We browsed the Internet after we got home to see what we could do for the rest of the day. It looked like rain was coming in the late afternoon so we nixed the idea of heading to a waterpark. I wanted Darby Creek; the kids wanted ziplining. The only place that was close and halfway reasonable in cost was Camp Mary Orten – the ziplining place we went to about five years ago. Mario was so scared to zipline that he had to go with the instructor on every line except for the very last one. The instructor could not hold him because the line went too fast. I remember him begging and pleading to just give him one more minute before he had to go by himself. After five minutes, he finally did it, and loved it. Then, of course, after the very last line, he begged to do the course again by himself.

This time around, I could still see some nervousness in him, but he did all the lines on his own. He even showed off here and there by stepping his heels off the platform and looking down to the land far below. Maria, as always, was the complete daredevil ready and willing to do whatever stunt they suggested. She loved the trust fall zip line where you go backwards and can hold the rope really low so it feels like you are going to fall to the Earth. A nightmare for me but a pure Adrenalin rush for her. Mario loved the super fast zip line at the end of the course. He loved the speed. They both loved seeing my terrified face as I zipped through the forests. They thought my eyes were going to pop out of my face on the trust fall.

After ziplining, we stopped off at the house to throw on our swimsuits and headed straight to the pool to cool off. We made it right at 5 pm so we could get a full 45 minutes in before adult swim. Mario dunked Ri over and over and then insisted we play the color game (don’t ask). We jumped off the diving boards and went down the slides. It was heaven.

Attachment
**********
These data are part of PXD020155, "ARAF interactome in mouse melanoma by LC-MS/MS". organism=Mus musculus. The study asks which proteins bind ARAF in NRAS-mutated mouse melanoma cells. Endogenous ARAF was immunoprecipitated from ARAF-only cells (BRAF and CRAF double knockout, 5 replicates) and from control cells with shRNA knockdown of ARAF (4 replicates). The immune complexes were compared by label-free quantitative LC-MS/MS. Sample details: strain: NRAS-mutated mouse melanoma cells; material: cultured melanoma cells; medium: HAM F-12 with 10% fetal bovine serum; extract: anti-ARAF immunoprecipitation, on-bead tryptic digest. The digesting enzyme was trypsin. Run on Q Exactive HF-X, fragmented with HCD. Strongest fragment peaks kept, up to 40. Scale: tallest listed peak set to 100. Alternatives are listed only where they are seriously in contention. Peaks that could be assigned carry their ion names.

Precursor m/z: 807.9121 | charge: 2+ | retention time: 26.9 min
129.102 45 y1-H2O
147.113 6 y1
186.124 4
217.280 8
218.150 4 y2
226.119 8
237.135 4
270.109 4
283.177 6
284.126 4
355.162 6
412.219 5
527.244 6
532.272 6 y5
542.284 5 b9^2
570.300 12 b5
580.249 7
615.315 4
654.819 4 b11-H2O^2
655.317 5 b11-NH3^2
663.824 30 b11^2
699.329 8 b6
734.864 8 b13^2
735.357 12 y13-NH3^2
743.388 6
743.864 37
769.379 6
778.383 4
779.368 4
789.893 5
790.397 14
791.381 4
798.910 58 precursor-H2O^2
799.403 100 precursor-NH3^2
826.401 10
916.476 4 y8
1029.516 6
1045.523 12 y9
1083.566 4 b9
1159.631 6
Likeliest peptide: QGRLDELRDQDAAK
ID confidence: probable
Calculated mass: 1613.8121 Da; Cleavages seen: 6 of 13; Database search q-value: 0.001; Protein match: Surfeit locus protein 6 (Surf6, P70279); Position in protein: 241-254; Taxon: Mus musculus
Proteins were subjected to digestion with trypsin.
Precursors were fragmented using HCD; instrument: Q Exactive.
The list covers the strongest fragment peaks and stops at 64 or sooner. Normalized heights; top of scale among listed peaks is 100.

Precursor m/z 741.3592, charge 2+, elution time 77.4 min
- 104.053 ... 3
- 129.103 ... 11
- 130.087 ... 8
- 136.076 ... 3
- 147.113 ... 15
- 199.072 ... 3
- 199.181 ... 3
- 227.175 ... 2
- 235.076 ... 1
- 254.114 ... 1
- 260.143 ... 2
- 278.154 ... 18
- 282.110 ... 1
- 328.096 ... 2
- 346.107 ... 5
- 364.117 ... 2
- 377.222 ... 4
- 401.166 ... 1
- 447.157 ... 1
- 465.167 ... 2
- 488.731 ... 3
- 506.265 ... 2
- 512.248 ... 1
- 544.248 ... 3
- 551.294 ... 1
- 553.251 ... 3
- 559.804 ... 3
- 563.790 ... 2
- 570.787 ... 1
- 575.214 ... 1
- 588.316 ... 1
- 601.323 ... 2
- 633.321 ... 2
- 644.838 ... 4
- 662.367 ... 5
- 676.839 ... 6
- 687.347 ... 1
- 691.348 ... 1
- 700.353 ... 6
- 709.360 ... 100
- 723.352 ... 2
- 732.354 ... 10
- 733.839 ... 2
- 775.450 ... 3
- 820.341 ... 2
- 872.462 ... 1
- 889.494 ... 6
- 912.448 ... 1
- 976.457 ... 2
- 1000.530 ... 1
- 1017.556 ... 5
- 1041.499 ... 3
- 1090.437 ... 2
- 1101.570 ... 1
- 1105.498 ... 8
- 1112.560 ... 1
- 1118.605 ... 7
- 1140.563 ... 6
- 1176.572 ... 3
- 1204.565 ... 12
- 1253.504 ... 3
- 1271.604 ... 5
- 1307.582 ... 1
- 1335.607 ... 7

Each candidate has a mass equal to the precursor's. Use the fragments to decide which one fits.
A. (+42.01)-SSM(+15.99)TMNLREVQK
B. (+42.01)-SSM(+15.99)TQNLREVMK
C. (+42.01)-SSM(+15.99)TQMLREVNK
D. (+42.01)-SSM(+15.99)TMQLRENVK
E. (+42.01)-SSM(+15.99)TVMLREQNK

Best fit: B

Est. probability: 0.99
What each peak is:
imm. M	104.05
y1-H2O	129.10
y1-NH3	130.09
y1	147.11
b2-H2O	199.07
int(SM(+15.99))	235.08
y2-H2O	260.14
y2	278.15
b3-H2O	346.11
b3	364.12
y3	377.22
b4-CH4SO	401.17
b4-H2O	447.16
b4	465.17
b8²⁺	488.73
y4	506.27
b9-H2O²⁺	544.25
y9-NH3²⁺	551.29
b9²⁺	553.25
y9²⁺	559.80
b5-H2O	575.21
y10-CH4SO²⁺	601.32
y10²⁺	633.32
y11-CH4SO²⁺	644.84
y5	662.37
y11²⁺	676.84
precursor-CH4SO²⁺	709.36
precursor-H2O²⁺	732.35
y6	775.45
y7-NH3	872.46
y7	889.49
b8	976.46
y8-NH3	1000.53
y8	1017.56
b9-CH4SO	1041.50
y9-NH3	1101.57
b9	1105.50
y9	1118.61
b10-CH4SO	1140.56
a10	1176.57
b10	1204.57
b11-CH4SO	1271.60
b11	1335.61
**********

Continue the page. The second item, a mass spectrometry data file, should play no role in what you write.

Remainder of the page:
Then we hopped back in the car to drive home and order Chipotle for dinner – the kids’ one wish for the evening. After eating our Chipotle and watching the Office, we began our board game Olympics, which consisted of Bananagrams, Settlers of Catan, 2 games of Crazy Eights, and the Scrambled States of America. Ri won 3 and Mario won 2 (yes, I won none). Mario took it like a champ without ruining the night with a tantrum (Ri could have just as easily ruined the night with a tantrum if she had lost – she’s ms. competitive lately).

Ri held an award ceremony (I had to sit on the ground as the third place loser, Mario knelt as second place, and Ri stood as first place). We talked about what athletic events we would engage in the next day since Ri promised Mario we’d engage in athletic competition as well as board games competition. We topped the night off with the kids wrestling in the living room as I commentated on their different moves (one of their most enjoyable activities):) Nine times out of ten this ends poorly but they promised they wouldn’t get in a fight, and they actually came through with their promise. It ended in laughter, and all of us heading to our rooms for a sweet night’s sleep.

Taking the time to mindset pre-vacation

My stress level had nearly hit the top rung. It was mid-July and we had gone through nearly 2 months of summer without a babysitter. It is the first summer we decided to go without a sitter. Jon would be able to work from home so we figured he could at least have some oversight of the kids. Now, my “oversight of the kids” is quite different then Jon’s “oversight of the kids.” My oversight: I ask to see their homework even when they say they have done it; I make them a sandwich when they say they are hungry and make sure they get some strawberries with that PB&J; I help them clean their rooms while we jam to music. Jon’s oversight: he tells them to grab lunch if they are hungry; he asks them if they’ve done their homework and trusts when they say yes; he tells them they need to clean their room and assumes they will do so while he does his own thing.